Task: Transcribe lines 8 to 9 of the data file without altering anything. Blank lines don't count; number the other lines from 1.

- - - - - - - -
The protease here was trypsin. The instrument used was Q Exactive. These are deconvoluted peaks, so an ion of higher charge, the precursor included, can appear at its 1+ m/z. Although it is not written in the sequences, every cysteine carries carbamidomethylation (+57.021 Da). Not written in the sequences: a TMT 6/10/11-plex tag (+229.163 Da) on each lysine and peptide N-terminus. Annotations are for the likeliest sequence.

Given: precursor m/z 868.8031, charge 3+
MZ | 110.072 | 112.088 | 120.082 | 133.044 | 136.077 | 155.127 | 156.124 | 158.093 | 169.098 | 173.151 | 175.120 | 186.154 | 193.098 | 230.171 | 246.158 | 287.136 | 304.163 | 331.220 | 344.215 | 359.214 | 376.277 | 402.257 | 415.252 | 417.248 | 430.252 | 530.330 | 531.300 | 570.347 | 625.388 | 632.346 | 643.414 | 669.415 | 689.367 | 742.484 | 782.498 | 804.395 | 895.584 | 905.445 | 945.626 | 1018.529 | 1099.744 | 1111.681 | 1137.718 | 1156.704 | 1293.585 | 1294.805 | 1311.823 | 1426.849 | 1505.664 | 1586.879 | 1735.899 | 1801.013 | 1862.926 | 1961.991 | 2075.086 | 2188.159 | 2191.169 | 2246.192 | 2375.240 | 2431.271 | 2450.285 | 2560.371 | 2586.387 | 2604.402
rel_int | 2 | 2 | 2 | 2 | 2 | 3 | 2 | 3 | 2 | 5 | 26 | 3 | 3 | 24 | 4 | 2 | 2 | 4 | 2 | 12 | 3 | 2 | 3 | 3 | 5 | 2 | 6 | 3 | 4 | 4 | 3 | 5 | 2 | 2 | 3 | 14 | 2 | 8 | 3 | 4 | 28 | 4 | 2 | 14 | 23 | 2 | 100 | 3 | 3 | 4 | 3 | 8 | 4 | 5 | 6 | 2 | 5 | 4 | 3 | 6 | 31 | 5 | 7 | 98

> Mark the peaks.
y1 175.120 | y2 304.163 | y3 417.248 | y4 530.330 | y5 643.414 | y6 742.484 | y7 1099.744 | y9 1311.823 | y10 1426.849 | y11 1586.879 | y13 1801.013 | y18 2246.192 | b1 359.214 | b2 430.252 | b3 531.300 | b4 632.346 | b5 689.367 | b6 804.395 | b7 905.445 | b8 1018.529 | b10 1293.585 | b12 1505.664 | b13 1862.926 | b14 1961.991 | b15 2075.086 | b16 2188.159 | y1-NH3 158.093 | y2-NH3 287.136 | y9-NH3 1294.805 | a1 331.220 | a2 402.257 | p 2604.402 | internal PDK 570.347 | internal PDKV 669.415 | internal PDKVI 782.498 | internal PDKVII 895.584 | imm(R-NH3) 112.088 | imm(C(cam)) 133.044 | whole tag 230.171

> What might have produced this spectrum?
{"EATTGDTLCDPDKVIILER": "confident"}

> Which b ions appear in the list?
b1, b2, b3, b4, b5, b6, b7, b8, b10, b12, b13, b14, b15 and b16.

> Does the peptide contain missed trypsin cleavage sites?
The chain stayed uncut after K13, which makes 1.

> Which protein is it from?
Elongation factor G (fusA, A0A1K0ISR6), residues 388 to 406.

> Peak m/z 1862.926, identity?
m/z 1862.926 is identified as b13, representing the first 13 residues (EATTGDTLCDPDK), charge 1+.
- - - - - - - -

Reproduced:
{"EATTGDTLCDPDKVIILER": "confident"}

> Which b ions appear in the list?